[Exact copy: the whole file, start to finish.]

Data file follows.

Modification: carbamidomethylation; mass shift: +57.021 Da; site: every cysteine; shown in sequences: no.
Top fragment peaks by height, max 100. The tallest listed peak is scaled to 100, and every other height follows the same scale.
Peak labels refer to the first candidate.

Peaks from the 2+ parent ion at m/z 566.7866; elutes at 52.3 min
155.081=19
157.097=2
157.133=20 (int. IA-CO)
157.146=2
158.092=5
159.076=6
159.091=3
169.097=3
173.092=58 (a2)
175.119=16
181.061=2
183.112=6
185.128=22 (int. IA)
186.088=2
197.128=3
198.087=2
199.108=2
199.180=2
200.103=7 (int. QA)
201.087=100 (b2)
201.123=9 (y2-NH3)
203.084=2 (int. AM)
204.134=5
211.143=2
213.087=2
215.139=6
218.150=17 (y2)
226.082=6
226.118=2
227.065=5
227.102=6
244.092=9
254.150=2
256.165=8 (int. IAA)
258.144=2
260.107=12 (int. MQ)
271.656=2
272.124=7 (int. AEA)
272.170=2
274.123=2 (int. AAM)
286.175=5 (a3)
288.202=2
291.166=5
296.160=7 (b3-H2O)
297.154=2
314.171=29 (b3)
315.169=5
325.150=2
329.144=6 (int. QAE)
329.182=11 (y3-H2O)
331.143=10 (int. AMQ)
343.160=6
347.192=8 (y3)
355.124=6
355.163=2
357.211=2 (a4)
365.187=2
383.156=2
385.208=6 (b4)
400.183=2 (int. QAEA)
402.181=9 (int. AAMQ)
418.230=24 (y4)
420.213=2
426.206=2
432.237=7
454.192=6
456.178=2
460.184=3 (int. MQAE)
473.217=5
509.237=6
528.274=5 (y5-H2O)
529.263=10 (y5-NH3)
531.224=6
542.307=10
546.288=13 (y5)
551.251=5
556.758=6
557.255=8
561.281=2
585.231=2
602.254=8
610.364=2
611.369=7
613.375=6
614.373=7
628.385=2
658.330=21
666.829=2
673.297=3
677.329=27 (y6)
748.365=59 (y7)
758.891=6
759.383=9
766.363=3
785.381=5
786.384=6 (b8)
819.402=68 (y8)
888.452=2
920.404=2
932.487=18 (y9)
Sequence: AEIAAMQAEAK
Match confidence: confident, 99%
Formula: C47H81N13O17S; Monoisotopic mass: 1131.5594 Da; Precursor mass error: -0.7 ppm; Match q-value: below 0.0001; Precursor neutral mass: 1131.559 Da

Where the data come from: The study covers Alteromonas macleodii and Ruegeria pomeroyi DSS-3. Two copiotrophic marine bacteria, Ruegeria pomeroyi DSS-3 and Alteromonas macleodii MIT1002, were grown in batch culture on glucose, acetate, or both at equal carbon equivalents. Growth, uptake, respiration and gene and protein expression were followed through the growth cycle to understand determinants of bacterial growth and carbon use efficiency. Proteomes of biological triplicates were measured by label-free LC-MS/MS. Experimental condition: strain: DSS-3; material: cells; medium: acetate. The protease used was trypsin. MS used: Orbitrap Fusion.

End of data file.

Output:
Modification: carbamidomethylation; mass shift: +57.021 Da; site: every cysteine; shown in sequences: no.
Top fragment peaks by height, max 100. The tallest listed peak is scaled to 100, and every other height follows the same scale.
Peak labels refer to the first candidate.

Peaks from the 2+ parent ion at m/z 566.7866; elutes at 52.3 min
155.081=19
157.097=2
157.133=20 (int. IA-CO)
157.146=2
158.092=5
159.076=6
159.091=3
169.097=3
173.092=58 (a2)
175.119=16
181.061=2
183.112=6
185.128=22 (int. IA)
186.088=2
197.128=3
198.087=2
199.108=2
199.180=2
200.103=7 (int. QA)
201.087=100 (b2)
201.123=9 (y2-NH3)
203.084=2 (int. AM)
204.134=5
211.143=2
213.087=2
215.139=6
218.150=17 (y2)
226.082=6
226.118=2
227.065=5
227.102=6
244.092=9
254.150=2
256.165=8 (int. IAA)
258.144=2
260.107=12 (int. MQ)
271.656=2
272.124=7 (int. AEA)
272.170=2
274.123=2 (int. AAM)
286.175=5 (a3)
288.202=2
291.166=5
296.160=7 (b3-H2O)
297.154=2
314.171=29 (b3)
315.169=5
325.150=2
329.144=6 (int. QAE)
329.182=11 (y3-H2O)
331.143=10 (int. AMQ)
343.160=6
347.192=8 (y3)
355.124=6
355.163=2
357.211=2 (a4)
365.187=2
383.156=2
385.208=6 (b4)
400.183=2 (int. QAEA)
402.181=9 (int. AAMQ)
418.230=24 (y4)
420.213=2
426.206=2
432.237=7
454.192=6
456.178=2
460.184=3 (int. MQAE)
473.217=5
509.237=6
528.274=5 (y5-H2O)
529.263=10 (y5-NH3)
531.224=6
542.307=10
546.288=13 (y5)
551.251=5
556.758=6
557.255=8
561.281=2
585.231=2
602.254=8
610.364=2
611.369=7
613.375=6
614.373=7
628.385=2
658.330=21
666.829=2
673.297=3
677.329=27 (y6)
748.365=59 (y7)
758.891=6
759.383=9
766.363=3
785.381=5
786.384=6 (b8)
819.402=68 (y8)
888.452=2
920.404=2
932.487=18 (y9)
Sequence: AEIAAMQAEAK
Match confidence: confident, 99%
Formula: C47H81N13O17S; Monoisotopic mass: 1131.5594 Da; Precursor mass error: -0.7 ppm; Match q-value: below 0.0001; Precursor neutral mass: 1131.559 Da

Where the data come from: The study covers Alteromonas macleodii and Ruegeria pomeroyi DSS-3. Two copiotrophic marine bacteria, Ruegeria pomeroyi DSS-3 and Alteromonas macleodii MIT1002, were grown in batch culture on glucose, acetate, or both at equal carbon equivalents. Growth, uptake, respiration and gene and protein expression were followed through the growth cycle to understand determinants of bacterial growth and carbon use efficiency. Proteomes of biological triplicates were measured by label-free LC-MS/MS. Experimental condition: strain: DSS-3; material: cells; medium: acetate. The protease used was trypsin. MS used: Orbitrap Fusion.